Friday, August 31, 2007

Chicken Curry For The Soul

There I was, at Heathrow's Terminal 4 to meet a friend coming in from Sri Lanka. I shan't bore you with tales of my love of airports and all the details about why I enjoy them, you've read all that before.

But I was standing in at the arrivals section, doing some people watching, happy with life in general and just feeling mellow yet excited.

One of the little games I play with myself is to look at other people and wonder who they're waiting for. Are they waiting for a lover, a friend, a brother or a child? Are they going to run up to their target and embrace them with a lingering kiss or will they shake hands politely and be business like? I saw a father with his two teenage daughters and, when they greeted their Mother, I watched the body language and interaction and just knew that it wasn't a marriage filled with love and warmth.

I spotted a young Sri Lankan couple that attracted my gaze. They looked as if they hadn't been in the UK for that long but they definitely looked as if they live here. I really can't figure out why I thought that, maybe the fact that they were meeting someone at Heathrow was a small clue.

The had a very cute and very newish looking baby with them, it must have been only a few months old and I cleverly assumed they were the parents of said child.

After some time an oldish looking Sri Lankan couple strolled out of the airside section. They had that look about them, the look of slight bewilderment at landing at Heathrow for what I assumed (perhaps wrongly) to be the first time combined with the scanning and searching the crowd for a recognisable face. After a bit of walking in the wrong direction, a bit of looking at the faces of strangers and not getting any acknowledgement, they headed towards the young couple. It was apparent that the older Uncle and Aunty were the parents of the guy and the parents in law of the woman.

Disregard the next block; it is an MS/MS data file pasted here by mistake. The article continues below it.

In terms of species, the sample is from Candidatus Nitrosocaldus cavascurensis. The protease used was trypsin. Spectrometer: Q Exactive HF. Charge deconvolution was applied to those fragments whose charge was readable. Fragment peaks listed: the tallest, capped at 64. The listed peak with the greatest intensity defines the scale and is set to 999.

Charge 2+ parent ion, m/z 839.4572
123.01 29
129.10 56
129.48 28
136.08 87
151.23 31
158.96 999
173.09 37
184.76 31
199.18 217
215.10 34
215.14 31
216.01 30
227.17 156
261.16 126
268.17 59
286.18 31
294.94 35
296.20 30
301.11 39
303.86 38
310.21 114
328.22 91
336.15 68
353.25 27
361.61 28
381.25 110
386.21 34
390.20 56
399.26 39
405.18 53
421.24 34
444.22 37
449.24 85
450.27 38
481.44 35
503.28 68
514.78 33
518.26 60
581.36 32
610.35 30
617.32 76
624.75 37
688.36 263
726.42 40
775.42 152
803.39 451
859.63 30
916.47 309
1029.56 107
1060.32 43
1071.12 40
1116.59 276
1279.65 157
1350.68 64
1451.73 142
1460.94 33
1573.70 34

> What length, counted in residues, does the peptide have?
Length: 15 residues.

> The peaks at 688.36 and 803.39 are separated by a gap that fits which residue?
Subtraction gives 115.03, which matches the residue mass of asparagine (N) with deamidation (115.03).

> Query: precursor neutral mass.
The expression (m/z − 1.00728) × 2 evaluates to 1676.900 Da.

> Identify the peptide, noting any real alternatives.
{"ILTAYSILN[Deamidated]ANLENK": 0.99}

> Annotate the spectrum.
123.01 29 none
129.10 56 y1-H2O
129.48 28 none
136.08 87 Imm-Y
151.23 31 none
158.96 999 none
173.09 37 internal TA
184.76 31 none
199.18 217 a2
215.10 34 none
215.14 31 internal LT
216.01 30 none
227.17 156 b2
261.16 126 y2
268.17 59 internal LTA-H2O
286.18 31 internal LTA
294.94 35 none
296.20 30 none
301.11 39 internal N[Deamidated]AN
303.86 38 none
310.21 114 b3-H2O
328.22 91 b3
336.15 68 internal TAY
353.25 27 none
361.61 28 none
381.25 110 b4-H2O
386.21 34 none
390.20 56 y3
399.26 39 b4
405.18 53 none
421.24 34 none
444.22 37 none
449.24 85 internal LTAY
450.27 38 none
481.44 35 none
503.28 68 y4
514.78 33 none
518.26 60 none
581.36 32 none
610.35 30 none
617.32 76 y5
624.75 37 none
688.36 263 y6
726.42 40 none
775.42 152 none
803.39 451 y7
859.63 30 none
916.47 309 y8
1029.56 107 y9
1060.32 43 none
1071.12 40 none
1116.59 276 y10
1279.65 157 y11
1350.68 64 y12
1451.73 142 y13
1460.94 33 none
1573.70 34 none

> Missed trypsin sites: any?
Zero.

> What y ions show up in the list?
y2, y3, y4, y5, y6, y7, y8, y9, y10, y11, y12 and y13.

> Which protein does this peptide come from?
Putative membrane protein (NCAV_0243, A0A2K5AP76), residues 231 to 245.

The young chap held the baby up in the direction of what I now realised was its grandparents. The old couple had a spring in their step and it dawned on me that I was witnessing a special moment; it was the first time ever that the grandparents had seen their grandchild. As most people would expect, but I don't know why, it was the grandmother who got to the baby first.

There were tears in her eyes as her son held the child up to her and, in a manner that any Sri Lankan would fully understand and appreciate, she held the little child's tiny feet and kissed them. Then the Uncle strolled over and did the casual "I'm a Sri Lankan older male and won't display emotion" thing, but he was wholly unconvincing.

I watched as they all then ambled off in the direction of the exit. I assume there was lots of catching up to do and plenty of granparenty duties to be performed.

It was one of those very lovely and special moments that I was honoured to witness. I'll probably never see the people again, I probably wouldn't recognise them if I did, but it was a special moment that I'm glad I saw.

It really was one of those warm and tender moments.

2 comments:

Darwin said...

That's quite an emo post. I feel I should make some sort of flippant comment to break the mood, but I can't think of anything!

R said...

"As most people would expect, but I don't know why, it was the grandmother who got to the baby first."

You do know the reason. You mentioned it in the next para. :-)

Great title btw!